Francis Kere, a Burkinabe architect, has become the first African architect to design the prestigious Serpentine Pavilion in Kensington Gardens, Hyde Park, Central London.
Kere, who grew up in Gando, Burkina Faso, hopes to use this year’s global architectural and design event, running between June 23 and October 8, as a platform to discuss the impact of climate change and humanity’s communal responsibility in conserving the environment.
While growing up in Burkina Faso, a landlocked country in West Africa, the ever-encroaching Sahara Desert painfully taught him the impact of human activities on the climate.
It is from this experience that the 52-year-old architect decided to use his architectural expertise to construct an innovative primary school with traditional clay bricks.
The school has won him prominent awards, including the Aga Khan Award for Architecture and Global Award for Sustainable Architecture.
“Coming from a continent like Africa, I am accustomed to being confronted with climate and natural landscape as a harsh reality,” Kere told the Serpentine Gallery.
“I was interested in how my contribution to this royal park could not only enhance the visitor’s experience of nature, but also provoke a new way for them to connect with each other.”
Since 2000, the Serpentine Gallery commissions one of the world’s best architects to erect a temporary structure in London’s Kensington Gardens over the summer as part of the annual gallery exhibition.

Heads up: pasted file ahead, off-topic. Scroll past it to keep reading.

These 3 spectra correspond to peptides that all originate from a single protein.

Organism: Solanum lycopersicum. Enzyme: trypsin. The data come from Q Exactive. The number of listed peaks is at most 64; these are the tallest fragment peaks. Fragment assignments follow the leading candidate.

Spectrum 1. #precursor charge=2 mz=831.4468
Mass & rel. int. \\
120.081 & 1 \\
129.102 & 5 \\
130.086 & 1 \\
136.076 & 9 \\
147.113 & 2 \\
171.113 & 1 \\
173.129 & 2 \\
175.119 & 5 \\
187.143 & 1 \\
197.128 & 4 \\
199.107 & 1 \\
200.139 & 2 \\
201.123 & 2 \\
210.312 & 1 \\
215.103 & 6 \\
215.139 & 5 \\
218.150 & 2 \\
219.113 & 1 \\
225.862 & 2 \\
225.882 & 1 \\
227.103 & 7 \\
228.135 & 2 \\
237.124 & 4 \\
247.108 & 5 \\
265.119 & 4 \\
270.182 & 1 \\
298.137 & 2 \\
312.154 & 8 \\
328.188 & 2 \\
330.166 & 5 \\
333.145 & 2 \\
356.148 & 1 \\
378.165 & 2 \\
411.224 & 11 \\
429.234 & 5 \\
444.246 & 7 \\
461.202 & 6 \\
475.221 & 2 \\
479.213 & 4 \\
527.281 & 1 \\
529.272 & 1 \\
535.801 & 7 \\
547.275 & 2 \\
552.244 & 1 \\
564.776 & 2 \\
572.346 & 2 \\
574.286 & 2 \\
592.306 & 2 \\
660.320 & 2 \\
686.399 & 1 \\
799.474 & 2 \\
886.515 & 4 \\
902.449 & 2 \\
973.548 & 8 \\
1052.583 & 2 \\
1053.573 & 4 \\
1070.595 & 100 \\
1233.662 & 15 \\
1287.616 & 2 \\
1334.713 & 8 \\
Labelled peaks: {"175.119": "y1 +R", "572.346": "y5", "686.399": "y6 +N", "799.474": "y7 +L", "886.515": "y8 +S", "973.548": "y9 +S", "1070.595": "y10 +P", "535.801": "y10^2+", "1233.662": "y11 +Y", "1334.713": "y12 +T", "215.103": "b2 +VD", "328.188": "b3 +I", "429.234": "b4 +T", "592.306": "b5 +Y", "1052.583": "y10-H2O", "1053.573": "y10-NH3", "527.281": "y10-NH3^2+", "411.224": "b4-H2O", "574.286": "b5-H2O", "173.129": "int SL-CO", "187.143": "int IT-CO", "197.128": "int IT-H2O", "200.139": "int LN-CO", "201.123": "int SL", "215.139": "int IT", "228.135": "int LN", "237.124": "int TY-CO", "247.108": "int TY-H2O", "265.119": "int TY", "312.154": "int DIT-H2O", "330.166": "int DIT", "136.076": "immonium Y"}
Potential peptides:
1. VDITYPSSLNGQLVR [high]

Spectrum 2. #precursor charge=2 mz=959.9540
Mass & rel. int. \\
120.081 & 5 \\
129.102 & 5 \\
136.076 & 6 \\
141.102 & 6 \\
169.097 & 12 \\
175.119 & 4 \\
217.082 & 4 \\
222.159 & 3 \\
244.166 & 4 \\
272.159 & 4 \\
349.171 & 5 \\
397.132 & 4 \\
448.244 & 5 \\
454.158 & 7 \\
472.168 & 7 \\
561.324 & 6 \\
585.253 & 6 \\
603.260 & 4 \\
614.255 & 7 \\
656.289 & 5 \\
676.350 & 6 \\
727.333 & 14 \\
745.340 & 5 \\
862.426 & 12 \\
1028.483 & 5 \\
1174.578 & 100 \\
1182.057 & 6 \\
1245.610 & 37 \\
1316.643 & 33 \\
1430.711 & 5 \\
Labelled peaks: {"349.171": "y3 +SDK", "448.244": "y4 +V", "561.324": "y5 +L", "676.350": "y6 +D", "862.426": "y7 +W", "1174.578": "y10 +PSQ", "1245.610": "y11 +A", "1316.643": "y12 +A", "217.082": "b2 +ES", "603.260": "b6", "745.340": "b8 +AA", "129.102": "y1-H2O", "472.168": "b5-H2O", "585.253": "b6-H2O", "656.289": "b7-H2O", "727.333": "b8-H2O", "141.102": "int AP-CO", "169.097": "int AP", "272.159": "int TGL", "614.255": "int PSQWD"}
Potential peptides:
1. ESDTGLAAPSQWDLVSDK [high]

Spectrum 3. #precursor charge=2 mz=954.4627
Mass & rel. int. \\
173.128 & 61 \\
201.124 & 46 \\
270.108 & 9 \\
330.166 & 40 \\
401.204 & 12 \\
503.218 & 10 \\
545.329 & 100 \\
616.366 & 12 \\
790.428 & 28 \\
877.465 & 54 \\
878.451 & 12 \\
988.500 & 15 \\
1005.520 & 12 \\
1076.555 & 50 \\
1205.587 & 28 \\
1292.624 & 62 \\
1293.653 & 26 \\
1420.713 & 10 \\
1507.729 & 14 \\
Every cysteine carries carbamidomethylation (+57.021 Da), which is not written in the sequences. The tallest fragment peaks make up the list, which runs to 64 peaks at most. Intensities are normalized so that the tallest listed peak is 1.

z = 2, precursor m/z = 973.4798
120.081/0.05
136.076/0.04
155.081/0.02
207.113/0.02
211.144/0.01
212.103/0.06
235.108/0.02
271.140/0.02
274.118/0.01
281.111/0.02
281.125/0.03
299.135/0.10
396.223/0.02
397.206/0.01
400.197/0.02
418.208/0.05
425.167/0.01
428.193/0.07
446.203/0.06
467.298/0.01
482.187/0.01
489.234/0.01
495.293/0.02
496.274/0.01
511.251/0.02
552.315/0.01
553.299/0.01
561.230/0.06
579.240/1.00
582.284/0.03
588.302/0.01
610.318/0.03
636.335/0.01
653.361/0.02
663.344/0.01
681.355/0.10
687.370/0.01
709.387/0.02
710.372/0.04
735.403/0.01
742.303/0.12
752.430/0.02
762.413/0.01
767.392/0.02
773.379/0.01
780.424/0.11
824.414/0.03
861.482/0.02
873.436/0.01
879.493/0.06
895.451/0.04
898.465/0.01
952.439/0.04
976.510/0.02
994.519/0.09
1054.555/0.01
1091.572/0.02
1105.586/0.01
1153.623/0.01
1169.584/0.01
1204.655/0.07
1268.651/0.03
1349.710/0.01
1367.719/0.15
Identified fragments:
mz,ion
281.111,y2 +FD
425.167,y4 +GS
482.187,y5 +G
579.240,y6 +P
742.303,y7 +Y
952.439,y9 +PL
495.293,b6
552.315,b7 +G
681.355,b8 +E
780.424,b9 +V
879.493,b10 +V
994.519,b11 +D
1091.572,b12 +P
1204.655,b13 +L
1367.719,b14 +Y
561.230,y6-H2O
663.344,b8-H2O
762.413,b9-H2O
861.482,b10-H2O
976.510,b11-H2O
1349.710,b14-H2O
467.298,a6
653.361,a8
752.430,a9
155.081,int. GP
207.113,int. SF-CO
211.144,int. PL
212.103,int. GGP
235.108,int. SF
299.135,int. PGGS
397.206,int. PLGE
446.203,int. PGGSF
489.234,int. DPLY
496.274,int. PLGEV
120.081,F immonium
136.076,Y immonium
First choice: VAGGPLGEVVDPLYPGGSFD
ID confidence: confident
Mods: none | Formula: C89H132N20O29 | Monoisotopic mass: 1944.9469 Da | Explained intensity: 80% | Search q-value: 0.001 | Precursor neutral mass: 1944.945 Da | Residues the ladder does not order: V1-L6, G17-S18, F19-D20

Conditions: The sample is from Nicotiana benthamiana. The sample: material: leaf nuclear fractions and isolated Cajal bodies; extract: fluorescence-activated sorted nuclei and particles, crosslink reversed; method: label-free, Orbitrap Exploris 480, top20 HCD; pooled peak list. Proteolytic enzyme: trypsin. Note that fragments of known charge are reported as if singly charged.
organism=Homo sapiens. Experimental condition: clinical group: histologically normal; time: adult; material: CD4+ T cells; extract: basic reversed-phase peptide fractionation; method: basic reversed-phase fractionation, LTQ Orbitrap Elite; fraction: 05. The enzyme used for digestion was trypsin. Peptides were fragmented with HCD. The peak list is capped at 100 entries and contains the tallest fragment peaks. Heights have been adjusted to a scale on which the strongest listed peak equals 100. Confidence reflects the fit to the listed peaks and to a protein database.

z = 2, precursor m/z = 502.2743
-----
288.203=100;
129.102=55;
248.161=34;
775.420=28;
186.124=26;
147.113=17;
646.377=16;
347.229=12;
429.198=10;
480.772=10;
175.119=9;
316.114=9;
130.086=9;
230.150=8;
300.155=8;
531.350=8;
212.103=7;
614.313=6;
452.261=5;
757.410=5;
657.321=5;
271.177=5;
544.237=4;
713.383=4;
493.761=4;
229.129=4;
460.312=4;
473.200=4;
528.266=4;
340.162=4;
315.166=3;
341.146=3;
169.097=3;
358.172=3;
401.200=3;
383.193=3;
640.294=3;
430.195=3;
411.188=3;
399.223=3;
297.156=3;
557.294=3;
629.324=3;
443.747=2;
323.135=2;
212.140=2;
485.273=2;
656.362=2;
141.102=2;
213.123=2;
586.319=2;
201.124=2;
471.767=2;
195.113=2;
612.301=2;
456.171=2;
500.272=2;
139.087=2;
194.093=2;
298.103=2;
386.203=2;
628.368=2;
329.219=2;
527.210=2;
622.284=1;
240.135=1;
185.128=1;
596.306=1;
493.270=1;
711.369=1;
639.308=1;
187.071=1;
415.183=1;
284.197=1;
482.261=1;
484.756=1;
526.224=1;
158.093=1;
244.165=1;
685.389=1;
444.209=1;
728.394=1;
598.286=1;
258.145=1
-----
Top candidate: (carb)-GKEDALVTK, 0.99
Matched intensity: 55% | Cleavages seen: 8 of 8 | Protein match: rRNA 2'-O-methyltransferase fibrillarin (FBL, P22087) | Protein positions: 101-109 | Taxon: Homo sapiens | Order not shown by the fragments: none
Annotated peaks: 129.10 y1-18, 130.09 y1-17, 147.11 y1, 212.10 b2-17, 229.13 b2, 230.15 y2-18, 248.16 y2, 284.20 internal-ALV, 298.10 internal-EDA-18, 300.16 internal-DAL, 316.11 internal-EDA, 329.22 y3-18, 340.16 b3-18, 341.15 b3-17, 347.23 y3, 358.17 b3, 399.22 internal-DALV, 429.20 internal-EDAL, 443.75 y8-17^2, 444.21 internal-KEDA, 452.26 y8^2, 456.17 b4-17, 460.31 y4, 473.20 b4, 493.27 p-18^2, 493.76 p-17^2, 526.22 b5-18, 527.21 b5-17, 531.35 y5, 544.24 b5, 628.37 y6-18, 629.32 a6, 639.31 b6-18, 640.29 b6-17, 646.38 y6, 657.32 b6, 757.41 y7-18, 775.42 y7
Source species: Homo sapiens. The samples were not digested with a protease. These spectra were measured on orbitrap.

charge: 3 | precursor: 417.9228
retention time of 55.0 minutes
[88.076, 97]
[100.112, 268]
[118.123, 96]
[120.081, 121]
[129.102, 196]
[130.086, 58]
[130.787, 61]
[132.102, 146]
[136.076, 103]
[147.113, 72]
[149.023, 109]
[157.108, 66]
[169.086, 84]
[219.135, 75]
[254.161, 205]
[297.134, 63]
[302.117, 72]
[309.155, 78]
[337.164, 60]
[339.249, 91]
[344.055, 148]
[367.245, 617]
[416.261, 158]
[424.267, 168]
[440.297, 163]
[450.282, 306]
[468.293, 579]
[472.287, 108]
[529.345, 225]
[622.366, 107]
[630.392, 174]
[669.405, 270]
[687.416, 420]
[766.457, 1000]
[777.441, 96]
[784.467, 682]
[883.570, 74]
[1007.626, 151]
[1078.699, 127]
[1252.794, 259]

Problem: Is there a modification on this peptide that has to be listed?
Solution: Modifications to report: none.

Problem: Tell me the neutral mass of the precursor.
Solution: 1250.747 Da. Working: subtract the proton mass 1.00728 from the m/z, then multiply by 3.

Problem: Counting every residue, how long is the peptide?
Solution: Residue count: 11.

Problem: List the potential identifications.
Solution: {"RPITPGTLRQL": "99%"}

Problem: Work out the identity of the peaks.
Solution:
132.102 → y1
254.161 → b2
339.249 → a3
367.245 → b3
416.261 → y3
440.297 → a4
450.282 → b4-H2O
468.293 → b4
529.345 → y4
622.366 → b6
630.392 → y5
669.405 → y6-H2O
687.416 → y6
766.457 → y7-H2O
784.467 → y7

Kere now joins the international group of celebrated architects, including the pioneering British-Iraqi architect Zaha Hadid and veteran French architect Jean Nouvel.
Humanity’s Reliance on Nature
Using his experience in one of the driest parts of Africa, Kere has designed a mammoth canopy with a large opening at the center to act as a funnel, collecting water when it rains.
The waterfall created by this funnel speaks to the importance of incorporating sustainability into modern designs.
Kere, who is currently based in Berlin, Germany, hopes to use the canopy, which depicts a communal space centered around a tree, to remind visitors to the park of humanity’s psychosocial reliance on nature – and not just for its resources.
The Pavilion has four distinct entry points with an open air courtyard in the center, where visitors can sit and relax during a hot summer afternoon.
At night, the open entry points allow light to escape, allowing the structure to serve as a source of light to the park.
“In my home village of Gando, it is always easy to locate a celebration at night by climbing to a higher ground and searching for the source of light in the surrounding darkness,” said Kere.
The award-winning architect has designed several magnificent structures using socially engaged and ecological design. He has pioneered solo museum shows in Munich and Philadelphia, including his immersive installation at the 2014 exhibition “Sensing Spaces” at London’s Royal Academy.